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J Acquir Immune Defic Syndr. 2016 Aug 1;72 Suppl 2:S145-53. doi: 10.1097/QAI.0000000000001063.

Cost-Effectiveness of Pre-exposure HIV Prophylaxis During Pregnancy and Breastfeeding in Sub-Saharan Africa.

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*Division of Global Women's Health, Department of Obstetrics and Gynecology, University of North Carolina Chapel Hill, Chapel Hill, NC; †Department of Health Policy and Management, University of North Carolina at Chapel Hill, Chapel Hill, NC; ‡Department of Pediatrics and Child Health, College of Health Sciences, University of Zimbabwe, Harare, Zimbabwe; §Department of Psychiatry, John Stroger Hospital of Cook County, Chicago, IL; ‖Office of the Global AIDS Coordinator and Health Diplomacy, U.S. Department of State, Washington, DC; ¶Eunice Kennedy Shriver National Institute of Child Health and Human Development, National Institutes of Health, Bethesda, MD; and #Kelly Government Services, Contractor to Prevention Sciences Program, Division of AIDS, National Institute of Allergy and Infectious Diseases, National Institutes of Health, Bethesda, MD.



Antiretroviral pre-exposure prophylaxis (PrEP) for the prevention of HIV acquisition is cost-effective when delivered to those at substantial risk. Despite a high incidence of HIV infection among pregnant and breastfeeding women in sub-Saharan Africa (SSA), a theoretical increased risk of preterm birth on PrEP could outweigh the HIV prevention benefit.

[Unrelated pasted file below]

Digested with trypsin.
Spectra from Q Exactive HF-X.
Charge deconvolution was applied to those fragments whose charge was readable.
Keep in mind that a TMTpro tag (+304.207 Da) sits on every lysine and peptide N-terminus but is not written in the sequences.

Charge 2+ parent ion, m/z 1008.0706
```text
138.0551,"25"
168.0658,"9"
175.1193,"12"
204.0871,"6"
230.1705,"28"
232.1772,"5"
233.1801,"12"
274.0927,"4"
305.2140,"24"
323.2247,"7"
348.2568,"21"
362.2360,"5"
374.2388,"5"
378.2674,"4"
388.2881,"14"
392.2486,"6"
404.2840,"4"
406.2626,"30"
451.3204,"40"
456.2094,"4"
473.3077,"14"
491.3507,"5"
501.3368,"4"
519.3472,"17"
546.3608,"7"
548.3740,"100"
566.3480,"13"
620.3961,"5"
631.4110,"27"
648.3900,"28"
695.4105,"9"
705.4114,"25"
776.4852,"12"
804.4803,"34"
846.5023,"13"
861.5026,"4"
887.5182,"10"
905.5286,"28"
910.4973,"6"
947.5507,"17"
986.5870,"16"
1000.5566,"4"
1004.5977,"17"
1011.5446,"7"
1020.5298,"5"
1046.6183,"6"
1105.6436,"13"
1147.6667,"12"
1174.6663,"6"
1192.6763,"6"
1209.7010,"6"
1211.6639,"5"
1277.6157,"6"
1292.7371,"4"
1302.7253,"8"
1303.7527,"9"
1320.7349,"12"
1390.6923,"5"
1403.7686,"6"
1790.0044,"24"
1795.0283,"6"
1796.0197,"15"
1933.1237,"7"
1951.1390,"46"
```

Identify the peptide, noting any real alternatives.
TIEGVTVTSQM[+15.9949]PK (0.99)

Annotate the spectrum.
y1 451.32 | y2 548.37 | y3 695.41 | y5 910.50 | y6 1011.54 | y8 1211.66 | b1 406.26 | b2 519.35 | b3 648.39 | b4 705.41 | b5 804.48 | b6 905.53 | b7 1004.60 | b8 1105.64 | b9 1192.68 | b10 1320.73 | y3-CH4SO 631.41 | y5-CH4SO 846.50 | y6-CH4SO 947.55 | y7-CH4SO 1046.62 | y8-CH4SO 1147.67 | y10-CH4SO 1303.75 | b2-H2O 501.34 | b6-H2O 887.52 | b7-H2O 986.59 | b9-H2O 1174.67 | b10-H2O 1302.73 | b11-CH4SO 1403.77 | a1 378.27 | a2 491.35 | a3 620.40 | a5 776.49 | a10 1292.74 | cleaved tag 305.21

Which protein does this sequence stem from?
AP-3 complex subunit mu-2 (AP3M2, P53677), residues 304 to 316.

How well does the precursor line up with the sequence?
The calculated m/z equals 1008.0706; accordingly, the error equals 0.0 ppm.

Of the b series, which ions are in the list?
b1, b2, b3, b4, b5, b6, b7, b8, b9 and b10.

We developed a decision analytic model to evaluate a strategy of daily oral PrEP during pregnancy and breastfeeding in SSA. We approached the analysis from a health care system perspective across a lifetime time horizon. Model inputs were derived from existing literature and local sources. The incremental cost-effectiveness ratio (ICER) of PrEP versus no PrEP was calculated in 2015 U.S. dollars per disability-adjusted life year (DALY) averted. We evaluated the effect of uncertainty in baseline estimates through one-way and probabilistic sensitivity analyses.


PrEP administered to pregnant and breastfeeding women in SSA was cost-effective. In a base case of 10,000 women, the administration of PrEP averted 381 HIV infections but resulted in 779 more preterm births. PrEP was more costly per person ($450 versus $117), but resulted in fewer disability-adjusted life years (DALYs) (3.15 versus 3.49). The incremental cost-effectiveness ratio of $965/DALY averted was below the recommended regional threshold for cost-effectiveness of $6462/DALY. Probabilistic sensitivity analyses demonstrated robustness of the model.


Providing PrEP to pregnant and breastfeeding women in SSA is likely cost-effective, although more data are needed about adherence and safety. For populations at high risk of HIV acquisition, PrEP may be considered as part of a broader combination HIV prevention strategy.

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Conflict of interest statement

BHC received grant funding from the Gilead Foundation to support global health research training. The remaining authors have no conflicts of interest to disclose.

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